Exploiting renewable energy sources for air-conditioning has been extensively investigated over recent years, and many countries have been working to promote the use of renewable energy to decrease energy consumption and CO2 emissions. Electrical heat pumps currently represent the most promising technology to reduce fossil fuel usage. While ground source heat pumps, which use free heat sources, have been taking significant steps forward and despite the fact that their energy performance is better than that of air source heat pumps, their development has been limited by their high initial investment cost. An alternative solution is one that uses solar thermal collectors coupled with a ground source heat pump in a so-called solar assisted ground source heat pump. A ground source heat pump system, used to heat environments located in a cold climate, was investigated in this study. The solar assisted ground source heat pump extracted heat from the ground by means of borehole heat exchangers and it injected excess solar thermal energy into the ground. Building load profiles are usually heating dominated in cold climates, but when common ground source heat pump systems are used only for heating, their performance decreases due to an unbalanced ground load. Solar thermal collectors can help to ensure that systems installed in cold zones perform more efficiently. Computer simulations using a Transient System Simulation (TRNSYS) tool were carried out in six cold locations in order to investigate solar assisted ground source heat pumps. The effect of the borehole length on the energy efficiency of the heat pump was, in particular, analyzed. Finally, a suitable control strategy was implemented to manage both the solar thermal collectors and the borehole heat exchangers.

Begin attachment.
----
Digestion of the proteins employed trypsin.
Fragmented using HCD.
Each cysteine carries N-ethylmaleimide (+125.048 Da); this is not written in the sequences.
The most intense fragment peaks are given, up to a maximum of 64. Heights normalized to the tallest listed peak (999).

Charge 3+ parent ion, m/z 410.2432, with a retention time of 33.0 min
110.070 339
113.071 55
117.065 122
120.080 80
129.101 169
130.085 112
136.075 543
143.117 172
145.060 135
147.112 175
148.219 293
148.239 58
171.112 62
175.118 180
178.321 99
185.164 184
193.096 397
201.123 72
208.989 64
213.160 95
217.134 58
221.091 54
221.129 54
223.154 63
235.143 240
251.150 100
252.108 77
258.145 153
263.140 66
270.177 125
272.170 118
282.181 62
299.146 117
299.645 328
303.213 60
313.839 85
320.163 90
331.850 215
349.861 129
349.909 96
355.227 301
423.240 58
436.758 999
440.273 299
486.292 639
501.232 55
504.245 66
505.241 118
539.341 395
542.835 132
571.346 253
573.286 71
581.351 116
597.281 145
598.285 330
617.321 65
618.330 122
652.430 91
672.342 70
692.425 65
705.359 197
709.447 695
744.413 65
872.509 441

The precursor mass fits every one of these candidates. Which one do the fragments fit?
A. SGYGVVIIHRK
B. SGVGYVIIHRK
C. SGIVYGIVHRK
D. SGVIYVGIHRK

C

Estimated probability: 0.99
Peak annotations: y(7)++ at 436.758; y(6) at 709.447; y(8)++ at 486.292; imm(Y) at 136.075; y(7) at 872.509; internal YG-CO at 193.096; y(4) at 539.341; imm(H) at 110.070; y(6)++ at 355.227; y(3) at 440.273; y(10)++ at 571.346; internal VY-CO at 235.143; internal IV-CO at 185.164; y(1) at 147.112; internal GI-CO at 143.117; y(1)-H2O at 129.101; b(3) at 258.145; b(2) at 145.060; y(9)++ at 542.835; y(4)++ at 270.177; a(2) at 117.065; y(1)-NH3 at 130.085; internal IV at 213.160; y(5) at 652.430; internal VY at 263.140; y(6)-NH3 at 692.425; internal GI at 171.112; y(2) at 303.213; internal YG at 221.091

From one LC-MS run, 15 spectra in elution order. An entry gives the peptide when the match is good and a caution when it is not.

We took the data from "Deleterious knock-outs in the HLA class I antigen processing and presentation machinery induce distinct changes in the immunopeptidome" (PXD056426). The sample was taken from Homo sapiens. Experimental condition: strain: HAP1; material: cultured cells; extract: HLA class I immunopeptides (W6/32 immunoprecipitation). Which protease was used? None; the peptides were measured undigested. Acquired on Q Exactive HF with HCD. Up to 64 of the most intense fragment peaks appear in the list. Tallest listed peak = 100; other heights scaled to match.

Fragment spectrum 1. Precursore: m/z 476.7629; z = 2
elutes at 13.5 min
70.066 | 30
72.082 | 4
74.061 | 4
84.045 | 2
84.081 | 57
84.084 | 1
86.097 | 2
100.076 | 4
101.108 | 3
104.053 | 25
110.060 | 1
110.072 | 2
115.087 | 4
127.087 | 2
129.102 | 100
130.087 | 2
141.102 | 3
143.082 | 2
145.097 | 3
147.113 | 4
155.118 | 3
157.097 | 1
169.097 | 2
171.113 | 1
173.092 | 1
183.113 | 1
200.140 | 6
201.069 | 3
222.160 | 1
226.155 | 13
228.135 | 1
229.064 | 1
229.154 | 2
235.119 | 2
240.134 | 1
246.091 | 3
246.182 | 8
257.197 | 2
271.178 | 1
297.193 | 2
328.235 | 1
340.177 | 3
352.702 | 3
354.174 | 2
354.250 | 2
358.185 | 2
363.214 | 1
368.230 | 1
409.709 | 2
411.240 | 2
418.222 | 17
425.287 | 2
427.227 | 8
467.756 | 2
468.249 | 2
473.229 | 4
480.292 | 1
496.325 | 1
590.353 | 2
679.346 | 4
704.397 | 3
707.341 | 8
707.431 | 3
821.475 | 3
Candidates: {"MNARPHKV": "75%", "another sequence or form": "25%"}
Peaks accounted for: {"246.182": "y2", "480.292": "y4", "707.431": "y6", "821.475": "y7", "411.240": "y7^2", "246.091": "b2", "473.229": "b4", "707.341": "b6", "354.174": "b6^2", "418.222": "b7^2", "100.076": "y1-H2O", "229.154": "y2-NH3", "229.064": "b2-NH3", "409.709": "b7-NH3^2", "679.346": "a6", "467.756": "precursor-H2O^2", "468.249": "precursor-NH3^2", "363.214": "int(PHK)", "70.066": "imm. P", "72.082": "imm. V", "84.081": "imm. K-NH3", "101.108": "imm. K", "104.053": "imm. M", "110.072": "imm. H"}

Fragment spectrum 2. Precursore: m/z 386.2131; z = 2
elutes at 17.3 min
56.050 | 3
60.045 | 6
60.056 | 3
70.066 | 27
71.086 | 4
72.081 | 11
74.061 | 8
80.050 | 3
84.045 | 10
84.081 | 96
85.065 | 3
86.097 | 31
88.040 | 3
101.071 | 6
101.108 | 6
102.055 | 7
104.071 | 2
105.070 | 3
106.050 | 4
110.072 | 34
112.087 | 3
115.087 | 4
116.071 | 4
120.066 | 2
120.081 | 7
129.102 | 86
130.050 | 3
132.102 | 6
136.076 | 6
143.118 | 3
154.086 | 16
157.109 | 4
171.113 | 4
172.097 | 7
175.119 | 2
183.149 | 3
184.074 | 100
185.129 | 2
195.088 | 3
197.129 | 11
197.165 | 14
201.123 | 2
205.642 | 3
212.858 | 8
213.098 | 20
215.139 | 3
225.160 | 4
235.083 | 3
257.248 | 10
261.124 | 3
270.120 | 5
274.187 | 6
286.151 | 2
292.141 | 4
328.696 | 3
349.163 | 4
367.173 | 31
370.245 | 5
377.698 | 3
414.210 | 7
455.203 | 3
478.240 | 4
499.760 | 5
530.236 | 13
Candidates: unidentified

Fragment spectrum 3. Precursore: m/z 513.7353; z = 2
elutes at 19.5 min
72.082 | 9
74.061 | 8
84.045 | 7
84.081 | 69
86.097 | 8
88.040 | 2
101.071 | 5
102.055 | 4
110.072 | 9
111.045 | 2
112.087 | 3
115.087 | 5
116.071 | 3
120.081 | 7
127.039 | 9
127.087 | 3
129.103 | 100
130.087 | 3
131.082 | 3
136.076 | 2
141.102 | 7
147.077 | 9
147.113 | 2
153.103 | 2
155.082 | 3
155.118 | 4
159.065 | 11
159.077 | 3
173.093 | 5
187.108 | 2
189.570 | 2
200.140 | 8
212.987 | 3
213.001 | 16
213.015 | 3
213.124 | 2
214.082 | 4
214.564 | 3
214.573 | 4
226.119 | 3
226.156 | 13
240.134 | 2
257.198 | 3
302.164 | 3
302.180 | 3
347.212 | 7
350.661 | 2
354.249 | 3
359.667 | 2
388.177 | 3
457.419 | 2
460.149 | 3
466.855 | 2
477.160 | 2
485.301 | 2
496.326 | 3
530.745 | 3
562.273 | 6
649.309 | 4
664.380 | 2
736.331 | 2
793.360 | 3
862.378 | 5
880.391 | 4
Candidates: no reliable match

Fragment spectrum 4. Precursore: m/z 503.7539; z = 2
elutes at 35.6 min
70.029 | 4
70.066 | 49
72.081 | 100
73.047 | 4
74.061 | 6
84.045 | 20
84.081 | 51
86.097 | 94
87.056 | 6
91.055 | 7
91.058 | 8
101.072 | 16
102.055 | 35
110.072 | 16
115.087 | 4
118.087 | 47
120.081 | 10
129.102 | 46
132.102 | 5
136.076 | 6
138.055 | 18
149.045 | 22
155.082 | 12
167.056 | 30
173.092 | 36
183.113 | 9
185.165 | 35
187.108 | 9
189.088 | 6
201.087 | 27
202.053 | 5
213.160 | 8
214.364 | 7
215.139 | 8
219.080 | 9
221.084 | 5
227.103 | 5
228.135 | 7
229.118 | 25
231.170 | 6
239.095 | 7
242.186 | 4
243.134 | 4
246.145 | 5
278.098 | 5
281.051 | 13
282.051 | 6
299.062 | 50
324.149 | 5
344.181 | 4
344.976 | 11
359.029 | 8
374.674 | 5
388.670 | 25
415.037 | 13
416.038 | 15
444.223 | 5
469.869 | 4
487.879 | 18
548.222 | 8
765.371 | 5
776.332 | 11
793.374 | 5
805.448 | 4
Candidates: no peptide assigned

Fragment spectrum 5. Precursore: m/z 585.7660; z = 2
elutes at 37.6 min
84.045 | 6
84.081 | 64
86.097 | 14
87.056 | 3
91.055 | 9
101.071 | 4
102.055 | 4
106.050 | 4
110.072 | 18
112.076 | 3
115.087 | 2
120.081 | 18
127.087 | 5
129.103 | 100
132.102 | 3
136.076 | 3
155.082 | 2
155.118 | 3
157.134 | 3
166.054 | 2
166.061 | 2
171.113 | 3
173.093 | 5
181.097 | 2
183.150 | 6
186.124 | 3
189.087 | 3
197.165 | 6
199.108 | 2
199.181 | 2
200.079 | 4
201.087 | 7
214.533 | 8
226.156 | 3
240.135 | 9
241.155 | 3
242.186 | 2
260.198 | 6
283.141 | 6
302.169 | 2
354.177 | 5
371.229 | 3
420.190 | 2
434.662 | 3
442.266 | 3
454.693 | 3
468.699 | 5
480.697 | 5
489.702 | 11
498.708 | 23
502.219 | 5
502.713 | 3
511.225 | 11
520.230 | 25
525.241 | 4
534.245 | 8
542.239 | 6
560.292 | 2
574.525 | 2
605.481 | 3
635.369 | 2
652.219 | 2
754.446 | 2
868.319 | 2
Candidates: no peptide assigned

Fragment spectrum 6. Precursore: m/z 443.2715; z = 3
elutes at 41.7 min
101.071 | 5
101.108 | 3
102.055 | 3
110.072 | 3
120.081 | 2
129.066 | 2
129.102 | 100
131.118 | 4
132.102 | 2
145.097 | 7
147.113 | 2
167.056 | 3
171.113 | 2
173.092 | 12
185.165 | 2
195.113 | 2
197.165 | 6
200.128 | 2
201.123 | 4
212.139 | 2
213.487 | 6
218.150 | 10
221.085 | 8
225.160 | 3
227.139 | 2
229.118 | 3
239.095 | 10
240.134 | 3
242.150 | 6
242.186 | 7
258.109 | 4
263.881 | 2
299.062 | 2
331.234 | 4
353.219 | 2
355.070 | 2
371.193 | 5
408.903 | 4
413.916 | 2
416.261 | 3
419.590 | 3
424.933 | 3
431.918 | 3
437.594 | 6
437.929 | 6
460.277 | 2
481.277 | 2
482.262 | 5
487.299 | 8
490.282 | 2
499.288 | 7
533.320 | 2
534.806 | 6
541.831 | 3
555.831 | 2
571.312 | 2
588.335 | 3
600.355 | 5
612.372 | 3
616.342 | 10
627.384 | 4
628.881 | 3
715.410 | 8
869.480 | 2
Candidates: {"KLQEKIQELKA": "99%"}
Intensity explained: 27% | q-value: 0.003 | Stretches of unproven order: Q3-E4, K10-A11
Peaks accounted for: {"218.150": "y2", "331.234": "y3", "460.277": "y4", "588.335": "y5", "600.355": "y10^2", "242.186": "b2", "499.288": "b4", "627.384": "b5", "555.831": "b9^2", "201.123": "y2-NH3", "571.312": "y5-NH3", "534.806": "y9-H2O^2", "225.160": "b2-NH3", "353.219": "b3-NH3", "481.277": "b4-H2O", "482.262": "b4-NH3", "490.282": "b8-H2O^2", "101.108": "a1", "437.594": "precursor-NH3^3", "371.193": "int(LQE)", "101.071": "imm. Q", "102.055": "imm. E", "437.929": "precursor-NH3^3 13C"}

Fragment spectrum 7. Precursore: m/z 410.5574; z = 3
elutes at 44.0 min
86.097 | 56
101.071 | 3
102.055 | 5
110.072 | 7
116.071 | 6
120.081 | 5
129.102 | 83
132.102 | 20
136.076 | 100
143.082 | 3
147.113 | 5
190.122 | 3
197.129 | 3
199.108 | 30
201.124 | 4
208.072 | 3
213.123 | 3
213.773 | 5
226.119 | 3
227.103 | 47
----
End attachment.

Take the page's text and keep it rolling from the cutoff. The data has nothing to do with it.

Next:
An analysis of solar assisted ground source heat pumps in cold climates

EMMI, GIUSEPPE;ZARRELLA, ANGELO;DE CARLI, MICHELE;GALGARO, ANTONIO
2015

Abstract

Exploiting renewable energy sources for air-conditioning has been extensively investigated over recent years, and many countries have been working to promote the use of renewable energy to decrease energy consumption and CO2 emissions. Electrical heat pumps currently represent the most promising technology to reduce fossil fuel usage. While ground source heat pumps, which use free heat sources, have been taking significant steps forward and despite the fact that their energy performance is better than that of air source heat pumps, their development has been limited by their high initial investment cost. An alternative solution is one that uses solar thermal collectors coupled with a ground source heat pump in a so-called solar assisted ground source heat pump. A ground source heat pump system, used to heat environments located in a cold climate, was investigated in this study. The solar assisted ground source heat pump extracted heat from the ground by means of borehole heat exchangers and it injected excess solar thermal energy into the ground. Building load profiles are usually heating dominated in cold climates, but when common ground source heat pump systems are used only for heating, their performance decreases due to an unbalanced ground load. Solar thermal collectors can help to ensure that systems installed in cold zones perform more efficiently. Computer simulations using a Transient System Simulation (TRNSYS) tool were carried out in six cold locations in order to investigate solar assisted ground source heat pumps. The effect of the borehole length on the energy efficiency of the heat pump was, in particular, analyzed. Finally, a suitable control strategy was implemented to manage both the solar thermal collectors and the borehole heat exchangers.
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Utilizza questo identificativo per citare o creare un link a questo documento: http://hdl.handle.net/11577/3169276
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